Soap: The Real Anti-Virus

A bit of chemistry in this article compiled by Andrew Bolt, but wade through t to discover the big weapon in the pandemic- soap. Better than sanitisers and disinfectants:


Forget all those sanitisers. The humble bar of soap, plus hot water, is the potent weapon against the coronavirus. I didn’t realise how good soap was until I read about its molecular structure – and its wicked tail that cracks through the virus’s fat layers that protects the poison inside. Read this and you’ll never take soap for granted again.

Ferris Jabr:

Soap is made of pin-shaped molecules, each of which has a hydrophilic head – it readily bonds with water – and a hydrophobic tail, which shuns water and prefers to link up with oils and fats…

Some bacteria and viruses have lipid membranes that resemble double-layered micelles with two bands of hydrophobic tails sandwiched between two rings of hydrophilic heads. These membranes are studded with important proteins that allow viruses to infect cells and perform vital tasks that keep bacteria alive. Pathogens wrapped in lipid membranes include coronaviruses, HIV, the viruses that cause hepatitis B and C, herpes, Ebola, Zika, dengue, and numerous bacteria…

When you wash your hands with soap and water, you surround any microorganisms on your skin with soap molecules. The hydrophobic tails of the free-floating soap molecules attempt to evade water; in the process, they wedge themselves into the lipid envelopes of certain microbes and viruses, prying them apart.

“They act like crowbars and destabilize the whole system,” said professor Pall Thordarson, acting head of chemistry at the University of New South Wales. Essential proteins spill from the ruptured membranes into the surrounding water, killing the bacteria and rendering the viruses useless.

Read the full article here

Mark Latham Is Right- He Would Make a Better PM Than Almost Anyone

From Caldron Pool

Mark Latham says, if parliament can social distance safely, then so could churches: They would be ‘a place of solace and inspiration’ in difficult times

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Mark Latham has said it makes no sense closing down churches while TAFE colleges, schools, and some universities remain open.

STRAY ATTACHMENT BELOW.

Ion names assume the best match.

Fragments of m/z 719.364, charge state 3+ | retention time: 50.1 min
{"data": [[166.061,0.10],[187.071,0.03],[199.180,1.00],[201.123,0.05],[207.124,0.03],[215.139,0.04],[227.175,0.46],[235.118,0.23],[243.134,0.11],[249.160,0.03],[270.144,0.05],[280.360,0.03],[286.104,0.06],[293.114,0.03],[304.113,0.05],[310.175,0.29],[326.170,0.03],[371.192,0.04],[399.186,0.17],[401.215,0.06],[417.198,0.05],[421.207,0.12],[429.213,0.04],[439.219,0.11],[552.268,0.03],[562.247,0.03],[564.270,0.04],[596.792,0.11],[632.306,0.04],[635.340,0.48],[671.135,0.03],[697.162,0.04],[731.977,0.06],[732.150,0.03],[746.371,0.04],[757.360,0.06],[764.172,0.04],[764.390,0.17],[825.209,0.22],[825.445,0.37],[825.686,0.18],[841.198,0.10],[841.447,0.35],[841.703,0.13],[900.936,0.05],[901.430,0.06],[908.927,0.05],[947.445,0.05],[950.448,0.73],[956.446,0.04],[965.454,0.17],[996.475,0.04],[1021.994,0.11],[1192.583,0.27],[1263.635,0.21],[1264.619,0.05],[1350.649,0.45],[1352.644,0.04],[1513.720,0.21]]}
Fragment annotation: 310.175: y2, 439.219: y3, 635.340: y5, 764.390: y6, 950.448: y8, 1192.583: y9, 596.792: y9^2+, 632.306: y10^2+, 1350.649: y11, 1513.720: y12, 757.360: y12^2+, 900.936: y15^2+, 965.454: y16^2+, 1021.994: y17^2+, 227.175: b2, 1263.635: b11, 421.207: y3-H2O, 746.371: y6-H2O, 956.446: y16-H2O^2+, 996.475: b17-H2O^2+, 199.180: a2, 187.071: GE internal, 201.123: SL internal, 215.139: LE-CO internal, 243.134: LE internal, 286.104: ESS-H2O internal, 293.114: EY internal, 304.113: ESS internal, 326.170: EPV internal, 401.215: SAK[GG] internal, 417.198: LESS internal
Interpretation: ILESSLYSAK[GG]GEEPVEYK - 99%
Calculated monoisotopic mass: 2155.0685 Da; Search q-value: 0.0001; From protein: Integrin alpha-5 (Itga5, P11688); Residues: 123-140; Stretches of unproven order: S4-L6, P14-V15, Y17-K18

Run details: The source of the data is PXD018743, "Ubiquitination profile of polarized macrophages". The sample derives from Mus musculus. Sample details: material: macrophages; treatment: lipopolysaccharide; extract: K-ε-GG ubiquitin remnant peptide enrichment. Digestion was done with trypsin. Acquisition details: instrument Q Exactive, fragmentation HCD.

Speaking with Alan Jones on 2GB/4BC, the NSW One Nation leader described the inconsistencies in the Prime Minister’s partial shutdown as “just horrific”, saying safely done, churches would be a place of “solace and inspiration” for people in these difficult times.

“I’ve spoken to church leaders,” Mr Latham said, “there is a challenge in social distancing, in the congregation that they’ve got at their worship… but they thought they were mastering that.

“I can tell you, the state parliament sat yesterday. We did the one and a half metre social distancing. I got to say, with the hand washing and so forth, it all felt safe and protected compared to the normal brushing up against each other.

Mr Latham went on to say, “So, if parliament can social distance safely, then you would have thought a church could. A metre and a half on the pews, and if there’s an overflow, they could put up a video screen on the outside with modern technology.

“So, you’re right. Churches would be a place of solace and inspiration for people in these difficult times. So, to close them down while lots of other places are open just doesn’t seem to make sense.”

The Corona Recession

Steve Kates is one of the few economists who actually understands economics. He says that Covid is bringing a major restructuring of the economy, and the job of Governments is not to “stimulate” the economy by boosting retail spending, but to help businesses survive the transition. Well worth a read.


Classical economic policy and the present recession

Whatever anyone might believe about the dangers of the Corona Virus, there is no doubt that the American economy, in fact every economy, is heading into recession. There will be a large fall in output and a rise in the rate of unemployment. All this is inevitable. But what must be understood if policy is to achieve a positive outcome is that the downturn cannot be understood as due to a fall in demand as modern economic theory would have it, but will be due to a massive structural shift in our economies. It is not that we will be buying less because we are saving more, but we will be buying not just less, because we will be producing less, but we will not be buying many goods and services we had been buying until concerns about the virus became so general. Lots of forms of production, such as air travel and restaurant meals, will experience a major contraction in demand because of the fears that certain activities are now forbidden or many people have self-isolated.